Wilde | 1997
- DIRECTOR |
- Brian Gilbert
Stephen Fry stars as Oscar Wilde, a role he was born to play, with an explicitness missing from earlier versions of the story and the use of striking period locations. For those not familiar with the circumstances of the writer’s fall from grace, the US DVD jacket helpfully tints the central character’s suit bright pink. You get the hint?
If you expect a traditional English Heritage film, you’ll be totally wrongfooted by the startling opening, supposedly at ‘Leadville, Colorado’. The Western-style sequence is the desert at Alicante on the southeast coast of Spain, though the interior of the tin mine, where Wilde charms the miners, was constructed at Grip House (now Greenford Studios), west London.
The exterior of Wilde’s West End apartment is the central courtyard of Somerset House in the Strand, a familiar location seen as ‘St Petersburg’ in Goldeneye , as ‘Devonshire House’ in The Duchess, and as ‘New York’ in Tim Burton’s Sleepy Hollow, among many other appearances.
His play Lady Windermere’s Fan opens at the ‘St James’s Theatre’, which stood on King Street in London’s West End until being demolished in 1957. The imposing frontage seen in the film is, of course, the Palace Theatre, dominating Cambridge Circus on Charing Cross Road, home of big musicals. The auditorium and the bar are the more modest Richmond Theatre>, The Green, Richmond, seen in many previous films, including The Krays, Evita, and as the ‘Duke of York’s’ theatre, where Peter Pan premieres in Finding Neverland, with Johnny Depp, Kate Winslet and Dustin Hoffman.
The little passageway of Addle Hill, off Carter Lane, tucked away south of St Paul’s Cathedral, is the street where Wilde gets the first intimations of his true sexuality as he watches a bunch of working class youths (well, the group does include Orlando Bloom – in his first screen appearance). The elaborate Victorian shopfront was added to the undistinguished modern southwest corner, but the highly decorated Venetian-style building on Carter Lane is real enough. Originally the St Paul’s Choir School, it became a YMCA. It’s still there, but Addle Hill itself has been redeveloped.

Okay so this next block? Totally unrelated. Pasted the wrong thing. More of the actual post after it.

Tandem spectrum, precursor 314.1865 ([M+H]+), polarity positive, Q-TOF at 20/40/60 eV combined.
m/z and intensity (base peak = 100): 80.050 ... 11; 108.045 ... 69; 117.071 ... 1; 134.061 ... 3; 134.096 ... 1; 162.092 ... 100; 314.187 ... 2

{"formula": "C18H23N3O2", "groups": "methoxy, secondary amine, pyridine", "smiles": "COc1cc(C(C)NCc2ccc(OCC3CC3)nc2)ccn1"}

Spoiled and petulant opportunist Bosie (Jude Law) confides his fear of blackmail to Wilde alongside the River Cherwell in the grounds of Magdalen College, Oxford, which actually was Wilde’s alma mater (and if you’re visiting, remember it’s pronounced ‘Maudlin’).
Meanwhile, Wilde’s wife, Constance (Jennifer Ehle), hints at marital problems to Lady Mount-Temple (Judy Parfitt), on the beach overlooked by the spectacular natural arch of Durdle Door, west of West Lulworth between Weymouth and Swanage on the B3070 in Dorset, a location also seen in John Schlesinger’s Thomas Hardy adaptation Far From the Madding Crowd.
At Swanage itself is the traditional Victorian Swanage Pier where Wilde takes his kids fishing while suffering from a cold.
Less grandiose is the country retreat at which Oscar relates the story of The Selfish Giant to his children and where he’s able to write in peace. The charming estate is Houghton Lodge Gardens, a cottage ornée just south of Stockbridge in Hampshire, about 12 miles east of Salisbury. The garden is open to the public from March to September.
Period interiors were filmed at London’s Athenaeum Club on Pall Mall (you can see the club's exterior in Cruella); the National Liberal Club in Whitehall (which also supplied interiors for David Lynch’s The Elephant Man and Highlander) and the house at 25-26 Tredegar Square in Bow, E3.
The drinking den in which Robbie Ross (Michael Sheen) consoles Wilde’s discarded love John Gray (Ioan Gruffudd), is the Jamaica Wine House, St Michael’s Alley, Cornhill, E3, an odd-looking terra-cotta pub tucked away in the heart of the City, built in 1652 as England’s first coffee house. More recently, the Wine House is featured in Lone Scherfig’s 2014 The Riot Club – an adaptation of Laura Wade’s hit stage play Posh.
Wilde and Bosie make up after their blazing row at a grand hotel, which is another familiar location. Then a stately home (and open to the public), it now really is a hotel. It’s Luton Hoo, Hotel, Golf and Spa, near Luton in Bedfordshire, north of London, which has been featured in Four Weddings And A Funeral, Eyes Wide Shut, Never Say Never Again and A Shot In The Dark among many others.
As Wilde pursues Bosie’s father, the apoplectic Marquess of Queensberry (Tom Wilkinson) in a reckless libel action, the law court exteriors are those of Middle Temple, Lincoln’s Inn, tucked away south of the Strand, just where it morphs into Fleet Street, in London EC4.
The details of his private life are inevitably made public and the writer falls prey to the draconian laws of the period. He was arrested for ‘gross indecency’ while staying at the Cadogan Hotel, 75 Sloane Street, at Pont Street in Chelsea. The hotel is still in business, but it stands on a busy and modernised street. The ornate red-brick exterior seen in the film is 2 South Audley Street (you can see its equally gorgeous interior in Howards End), behind the Hilton Hotel in Mayfair.
The outcome of the trial is hardly a spoiler, and ‘Reading Gaol’, in which Wilde is incarcerated, is HM Prison Oxford, New Road, alongside Castle Mound, Oxford.
After his release from prison after two years, it’s back to Spain again for the ‘Italian’ cemetery where Wilde visits his wife’s grave, and for the ‘French’ sidewalk café, where he decides to meet Bosie again, which can both be found in Granada.